Wonder Woman has to deal with the ramifications of her constant fights with supervillains and metahumans. In a second story, she teaches a young man about responsibility and caring for those you love even if they are difficult to control.
The Wonder Woman digital first anthology gives us two new stories. In the first story, “Our Little Dance” Wonder Woman is testifying against moving her nemesis Cheetah to a minimum security facility. The story takes place after the two have fought. Cheetah’s defeat has lead her to being incarcerated, but her family, that is Debbi Domaine’s family, is pushing for her to be moved to another facility for treatment. The story focuses on the innocent bystanders often caught between superhero and supervillain, and those affected by the actions of metahumans.
The follow-up story is a much shorter and more simplistic, a tale of a young man and his pet lion. The lion has become too much for him to handle on his own and he doesn’t know how to properly care for him anymore. Wonder Woman is there to teach him a lesson from her own past about dealing with wild animals and the virtues of patience and understanding.
“Our Little Dance” is not a story you usually see in superhero comics. Instead of focusing on the exciting battle between Cheetah and Wonder Woman, they focus on the innocents, those caught in the middle. The story is mainly told through the eyes of the attorney, Shawn Latimer. His personal story is one of tragedy due to an escaped supervillain, the Scarecrow. They choose to focus on the personal drama as opposed to the action.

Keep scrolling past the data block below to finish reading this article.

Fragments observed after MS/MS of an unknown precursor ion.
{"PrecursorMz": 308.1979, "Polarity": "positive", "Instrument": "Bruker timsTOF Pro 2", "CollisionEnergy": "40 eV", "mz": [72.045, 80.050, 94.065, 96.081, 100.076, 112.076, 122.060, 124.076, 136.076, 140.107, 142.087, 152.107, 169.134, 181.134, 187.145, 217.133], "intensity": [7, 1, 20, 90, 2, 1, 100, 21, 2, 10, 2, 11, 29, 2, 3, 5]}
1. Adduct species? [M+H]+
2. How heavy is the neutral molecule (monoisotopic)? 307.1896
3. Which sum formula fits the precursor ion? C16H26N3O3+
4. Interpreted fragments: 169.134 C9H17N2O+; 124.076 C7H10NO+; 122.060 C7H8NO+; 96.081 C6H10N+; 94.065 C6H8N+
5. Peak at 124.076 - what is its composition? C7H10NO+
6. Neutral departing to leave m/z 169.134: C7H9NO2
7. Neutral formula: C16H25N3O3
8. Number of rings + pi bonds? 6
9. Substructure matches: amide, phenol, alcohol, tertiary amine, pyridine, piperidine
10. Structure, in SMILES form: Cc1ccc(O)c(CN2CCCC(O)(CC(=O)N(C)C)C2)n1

We also get to see a Wonder Woman who is fighting for the person trapped inside the Cheetah. She focuses on her, speaking to her by name instead of calling her Cheetah, trying to reach the person inside the monster.
The second story, “Both Ends of the Leash” tells a different kind of story, but it is another one that focuses on the drama as opposed to the action. We get a look back at a young Diana as her mother tried to teach her lessons of patience, that Wonder Woman then passes along to the young man here.
“Both Ends of the Leash” is more like a morality play than a real story. There is no reason given as to why Wonder Woman is there. Nor do they go into the real consequences of keeping a wild animal like a lion as a pet. The art style was not really working for me, it could have been better and it left me wanting more.
Both of these stories work to show a different side to Wonder Woman, one that is not always well represented. They show her caring and compassion more than they show her fists. That is the advantage of an anthology title like this, they can explore different aspects of the character and place her into different situations without worrying about it affecting the overall canon.